CORONAVIRUS

Coronavirus could derail Cadillac's rejuvenation plans

New-car sales had dropped industrywide

Cadillac reported first-quarter sales had dropped 15.8 percent, to 30,325 cars sold. Above, the 2019 Cadillac XT4 Sport.
Cadillac reported first-quarter sales had dropped 15.8 percent, to 30,325 cars sold. Above, the 2019 Cadillac XT4 Sport. (Cadillac/TNS)

This time last year, General Motors’ luxury brand, Cadillac, had just finished moving its headquarters from New York back to Warren, Mich.

Cadillac’s leaders wanted to be closer to vehicle designers and engineers as it embarked on an expansive product launch.

Cadillac promised to roll out a new vehicle every six months through 2021.

The brand’s sales needed a shot in the arm and it had the product plan to do it. Cadillac’s global sales were building momentum, and Cadillac boss Steve Carlisle talked about an all-electric lineup by 2030.

Cadillac ended 2019 with sales inching up by 1% to 156,246 vehicles sold, led largely by its new XT4 and XT6 SUVs.

Things were on track. Then the coronavirus pandemic hit.

New-car sales across the industry have dipped amid the uncertainty the pandemic has brought to the market. Cadillac canceled plans for vehicle reveals and launches in April because of the rapidly spreading coronavirus.

Now its plan for a broader revival could be derailed.

“There is no question that the pandemic has put immense pressure on the industry and most future plans,” said Jeff Schuster, president of Americas Operations and Global Vehicle Forecasts at LMC Automotive. “That certainly includes the revival of Cadillac through product.”

GM reported Wednesday its total sales in the first quarter were down 7 percent compared to a year ago.

ARTICLE CONTINUES BELOW ADVERTISEMENT

In Cadillac’s case, its quarterly sales plunged 15.8 percent, to 30,325 cars sold. One estimate said the loss this year in new vehicle sales across the industry could be as much as 3 million vehicles.

But don’t count Cadillac out yet, say some.

“It is too early to tell the impact this will have on Cadillac’s product programs. Cadillac does have a lot of momentum right now,” said Mike Albano, Cadillac spokesman, in mid-March. “While these are challenging times, we are a resilient company and we will quickly find our stride once this passes.”

Albano did not have an immediate comment after Wednesday’s sales results.

Still, every vehicle across Cadillac’s current lineup saw a double-digit sales plummet in the first quarter.

The relatively new XT4 and XT5 SUVs’ sales were down 26.5 percent and 32 percent, respectively. The high-profit margin Escalade full-size SUV saw a 17.6 percent sales decline.

As new vehicle sales stalled, so has vehicle production. Last month GM, Ford Motor and Fiat Chrysler Automobiles agreed to the United Auto Workers’ request to shut down all North American assembly plants to safeguard workers from coronavirus.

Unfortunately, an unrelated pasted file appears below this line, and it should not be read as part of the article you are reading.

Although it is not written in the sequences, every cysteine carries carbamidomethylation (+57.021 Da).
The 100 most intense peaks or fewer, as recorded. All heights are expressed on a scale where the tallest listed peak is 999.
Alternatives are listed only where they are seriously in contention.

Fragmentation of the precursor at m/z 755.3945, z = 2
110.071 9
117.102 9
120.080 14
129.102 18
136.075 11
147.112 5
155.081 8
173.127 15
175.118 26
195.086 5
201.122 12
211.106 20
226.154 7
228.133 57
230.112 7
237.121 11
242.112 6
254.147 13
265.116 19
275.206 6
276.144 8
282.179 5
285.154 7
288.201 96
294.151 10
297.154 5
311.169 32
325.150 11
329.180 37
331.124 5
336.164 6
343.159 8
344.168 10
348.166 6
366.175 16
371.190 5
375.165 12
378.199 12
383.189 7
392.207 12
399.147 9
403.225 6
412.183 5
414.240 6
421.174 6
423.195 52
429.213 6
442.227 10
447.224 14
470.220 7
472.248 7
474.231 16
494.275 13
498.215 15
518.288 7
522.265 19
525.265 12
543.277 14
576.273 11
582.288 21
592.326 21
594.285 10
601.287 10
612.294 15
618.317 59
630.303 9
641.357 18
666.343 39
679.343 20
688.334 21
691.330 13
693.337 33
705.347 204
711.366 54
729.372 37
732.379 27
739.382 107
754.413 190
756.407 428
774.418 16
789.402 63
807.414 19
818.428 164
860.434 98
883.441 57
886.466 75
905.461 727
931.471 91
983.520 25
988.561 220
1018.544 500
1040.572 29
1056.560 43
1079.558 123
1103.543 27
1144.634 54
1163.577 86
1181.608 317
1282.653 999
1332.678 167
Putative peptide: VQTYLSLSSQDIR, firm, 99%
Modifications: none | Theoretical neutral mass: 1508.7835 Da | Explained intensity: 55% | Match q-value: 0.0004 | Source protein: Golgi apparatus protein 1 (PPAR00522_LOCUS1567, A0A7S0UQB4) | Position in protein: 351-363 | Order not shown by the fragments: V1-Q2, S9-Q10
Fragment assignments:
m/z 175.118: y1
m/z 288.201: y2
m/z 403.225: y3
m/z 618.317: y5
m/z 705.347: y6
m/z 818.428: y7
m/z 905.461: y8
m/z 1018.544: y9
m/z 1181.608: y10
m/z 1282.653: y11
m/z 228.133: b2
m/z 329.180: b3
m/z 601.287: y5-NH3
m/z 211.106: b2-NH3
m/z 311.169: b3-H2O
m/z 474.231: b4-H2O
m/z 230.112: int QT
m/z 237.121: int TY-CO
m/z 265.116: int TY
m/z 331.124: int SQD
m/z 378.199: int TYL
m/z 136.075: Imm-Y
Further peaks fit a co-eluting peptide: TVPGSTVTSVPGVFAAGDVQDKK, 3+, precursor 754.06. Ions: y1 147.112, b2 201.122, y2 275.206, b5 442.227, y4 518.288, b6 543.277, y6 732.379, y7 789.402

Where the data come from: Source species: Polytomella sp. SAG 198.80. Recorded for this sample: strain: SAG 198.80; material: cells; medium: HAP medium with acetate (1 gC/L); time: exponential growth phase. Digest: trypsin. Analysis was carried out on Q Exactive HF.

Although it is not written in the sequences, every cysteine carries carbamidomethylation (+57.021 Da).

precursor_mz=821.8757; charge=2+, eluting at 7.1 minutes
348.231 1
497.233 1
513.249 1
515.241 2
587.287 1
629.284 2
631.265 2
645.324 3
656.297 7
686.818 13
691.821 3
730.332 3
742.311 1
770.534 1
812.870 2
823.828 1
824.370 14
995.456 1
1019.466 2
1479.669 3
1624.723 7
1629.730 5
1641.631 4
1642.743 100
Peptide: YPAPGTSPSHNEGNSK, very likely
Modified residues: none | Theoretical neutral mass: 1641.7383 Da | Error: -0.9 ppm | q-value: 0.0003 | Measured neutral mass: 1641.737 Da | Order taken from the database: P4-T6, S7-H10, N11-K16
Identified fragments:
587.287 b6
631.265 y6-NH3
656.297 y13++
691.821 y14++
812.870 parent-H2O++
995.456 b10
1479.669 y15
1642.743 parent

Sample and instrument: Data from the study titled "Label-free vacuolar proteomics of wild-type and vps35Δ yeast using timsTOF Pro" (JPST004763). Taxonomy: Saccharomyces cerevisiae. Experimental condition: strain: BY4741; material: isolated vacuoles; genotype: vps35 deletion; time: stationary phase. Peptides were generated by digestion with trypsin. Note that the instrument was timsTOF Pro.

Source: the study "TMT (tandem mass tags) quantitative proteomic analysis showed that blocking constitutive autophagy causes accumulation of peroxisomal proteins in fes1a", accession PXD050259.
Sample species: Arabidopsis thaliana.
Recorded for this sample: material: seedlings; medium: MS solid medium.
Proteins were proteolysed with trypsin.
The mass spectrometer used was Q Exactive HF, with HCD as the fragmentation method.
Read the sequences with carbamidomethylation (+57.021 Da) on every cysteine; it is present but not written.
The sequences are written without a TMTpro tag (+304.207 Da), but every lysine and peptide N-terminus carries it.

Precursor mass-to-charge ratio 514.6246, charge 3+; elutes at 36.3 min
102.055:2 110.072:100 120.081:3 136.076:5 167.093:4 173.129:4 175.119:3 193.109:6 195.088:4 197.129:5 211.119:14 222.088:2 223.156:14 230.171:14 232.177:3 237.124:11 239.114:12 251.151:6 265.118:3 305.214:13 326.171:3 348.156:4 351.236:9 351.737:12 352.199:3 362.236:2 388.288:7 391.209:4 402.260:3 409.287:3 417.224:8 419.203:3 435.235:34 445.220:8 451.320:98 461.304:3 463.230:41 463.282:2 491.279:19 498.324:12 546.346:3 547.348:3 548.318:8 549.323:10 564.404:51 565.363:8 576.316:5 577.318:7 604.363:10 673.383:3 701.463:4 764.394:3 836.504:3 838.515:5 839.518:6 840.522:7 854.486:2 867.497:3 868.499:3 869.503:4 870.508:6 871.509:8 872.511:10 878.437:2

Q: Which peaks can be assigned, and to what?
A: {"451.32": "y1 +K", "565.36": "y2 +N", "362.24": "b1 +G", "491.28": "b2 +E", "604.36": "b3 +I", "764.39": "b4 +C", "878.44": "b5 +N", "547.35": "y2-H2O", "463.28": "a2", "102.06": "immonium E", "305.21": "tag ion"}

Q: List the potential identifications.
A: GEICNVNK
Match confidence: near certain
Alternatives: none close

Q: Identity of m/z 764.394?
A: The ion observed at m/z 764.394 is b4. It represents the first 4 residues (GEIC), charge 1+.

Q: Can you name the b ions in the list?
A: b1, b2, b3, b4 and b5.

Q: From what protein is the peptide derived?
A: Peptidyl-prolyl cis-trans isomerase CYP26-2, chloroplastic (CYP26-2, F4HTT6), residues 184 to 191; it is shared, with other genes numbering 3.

That alone will stymie Cadillac’s plans to launch a new vehicle every six months, some industry analysts said.

“It’s hard to launch products when your plants are down,” Schuster said. “That’s a long activity to bring a plant up on a program. If you can’t test and do pre-builds, you’re probably looking at delays on products.”

Once the plants do restart, he said, GM will prioritize the vehicles that drive revenue and margin the most, which are its Chevrolet and GMC pickups and SUVs.

ARTICLE CONTINUES BELOW ADVERTISEMENT

No production hurts every brand, though, said David Whiston, Equity Strategist of U.S. Autos for Morningstar Research Services.

“Cadillac will delay its initiatives if it can’t make the new vehicles it has coming,” Whiston said “No one knows the damage extent yet though.”

But Whiston said if GM avoids distress — which he believes it will because it is cash rich and has taken measures to cut costs — Cadillac’s plans would be delayed, not canceled.

This past Tuesday, GM said it will draw $16 billion from its revolving credit facilities to stockpile cash.

Two days later, GM said its 69,000 salaried workers must defer 20 percent of their cash compensation for six months. The company’s senior officers took pay deferrals and pay cuts, too.

“You can’t say for sure until there’s more certainty about when plants can reopen and social distancing is eased or stopped,” Whiston said. “I’m not worried about the virus hurting the long term health of the brand.”

Support our coverage

Our most important Coronavirus coverage is free to the public.

If you believe local news is essential, especially during this crisis, please donate. Your contribution will support news resources to cover the impact of the pandemic on our local communities.

All donations are tax-deductible.

Support our coverage

Our most important Coronavirus coverage is free to the public.

If you believe local news is essential, especially during this crisis, please donate. Your contribution will support news resources to cover the impact of the pandemic on our local communities.

All donations are tax-deductible.